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Volume 21 No. 2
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Agency seeking sponsors for Pac-12 rec departments

A Los Angeles agency has agreed to represent all of the Pac-12 Conference recreation departments in sponsorship sales.

Entertainment Management Group, the same firm hired to sell naming rights to UCLA’s Pauley Pavilion, will take the lead on sales for the conference’s recreation directors.

“College students are on the cutting edge of many trends … and on-campus activation can offer significant branding and engagement opportunities for corporations,” said Joe Heitzler, chairman and CEO of EMG. “This partnership creates a great opportunity for value-driven sponsors.”

Recreation departments often have to generate half or more of their own revenue to cover operating costs. Student fees cover only a portion of the revenue that’s needed, said John Pariseau, the director of recreation at the University of Washington.

“Schools need the support of programs like this,” Pariseau said.

Mitch Huberman, the former head of Pac-12 Properties when it was managed by Fox Sports, will lead the sales effort for EMG. Huberman left Fox two years ago when the conference took its marketing rights in-house.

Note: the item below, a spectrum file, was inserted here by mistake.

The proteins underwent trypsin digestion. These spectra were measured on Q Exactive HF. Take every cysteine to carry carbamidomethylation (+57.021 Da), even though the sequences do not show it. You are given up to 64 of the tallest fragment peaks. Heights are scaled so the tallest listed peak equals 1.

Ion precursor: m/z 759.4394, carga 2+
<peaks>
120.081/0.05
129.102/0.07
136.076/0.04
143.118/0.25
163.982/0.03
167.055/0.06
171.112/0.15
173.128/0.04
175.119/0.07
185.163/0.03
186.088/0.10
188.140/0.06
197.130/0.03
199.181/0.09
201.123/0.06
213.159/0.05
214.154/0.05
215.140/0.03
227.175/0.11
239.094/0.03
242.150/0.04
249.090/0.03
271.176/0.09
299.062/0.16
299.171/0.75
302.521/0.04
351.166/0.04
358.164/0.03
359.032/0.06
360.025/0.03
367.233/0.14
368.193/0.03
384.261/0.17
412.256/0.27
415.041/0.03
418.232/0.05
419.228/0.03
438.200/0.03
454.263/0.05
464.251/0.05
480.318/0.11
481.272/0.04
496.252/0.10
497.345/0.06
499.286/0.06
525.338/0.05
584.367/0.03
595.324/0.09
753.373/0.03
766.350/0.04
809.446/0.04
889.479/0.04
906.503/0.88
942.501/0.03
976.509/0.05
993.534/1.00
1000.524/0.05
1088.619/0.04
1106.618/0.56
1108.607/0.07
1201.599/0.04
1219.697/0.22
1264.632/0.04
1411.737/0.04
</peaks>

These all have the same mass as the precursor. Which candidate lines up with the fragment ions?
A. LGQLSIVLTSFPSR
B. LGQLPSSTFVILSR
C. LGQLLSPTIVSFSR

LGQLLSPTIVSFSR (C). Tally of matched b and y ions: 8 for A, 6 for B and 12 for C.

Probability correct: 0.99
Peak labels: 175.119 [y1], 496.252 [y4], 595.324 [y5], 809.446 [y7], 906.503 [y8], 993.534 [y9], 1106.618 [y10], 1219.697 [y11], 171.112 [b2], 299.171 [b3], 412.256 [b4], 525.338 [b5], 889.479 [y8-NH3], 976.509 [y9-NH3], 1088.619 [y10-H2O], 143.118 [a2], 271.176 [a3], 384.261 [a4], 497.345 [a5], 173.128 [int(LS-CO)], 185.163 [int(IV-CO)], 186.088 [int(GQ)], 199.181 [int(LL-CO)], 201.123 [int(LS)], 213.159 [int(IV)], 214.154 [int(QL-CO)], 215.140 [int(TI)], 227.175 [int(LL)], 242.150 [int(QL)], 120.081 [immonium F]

“I’ve heard a lot of sponsors complain that it’s really hard to navigate on campus,” Huberman said. “They want to engage with the students and find those opportunities that might be there on campus. We know that 85 percent of the students on Pac-12 campuses participate in recreation.”

EMG’s agreement is signed with NIRSA, the national association for campus recreation departments. NIRSA helped facilitate the arrangement with all of the Pac-12 schools.

EMG’s selling sponsorships to generate revenue for the schools while providing sponsors access to a valuable audience would be the best-case scenario, Pariseau said. He would like to see a company’s branding woven into a health and wellness theme.

“Some schools have sold sponsorships like this before, but we’ve never really ventured into it,” Pariseau said. “A lot of commercial entities have reached out to us before, but it usually doesn’t work. We hope we can come up with a program that’s palatable for each of the schools.”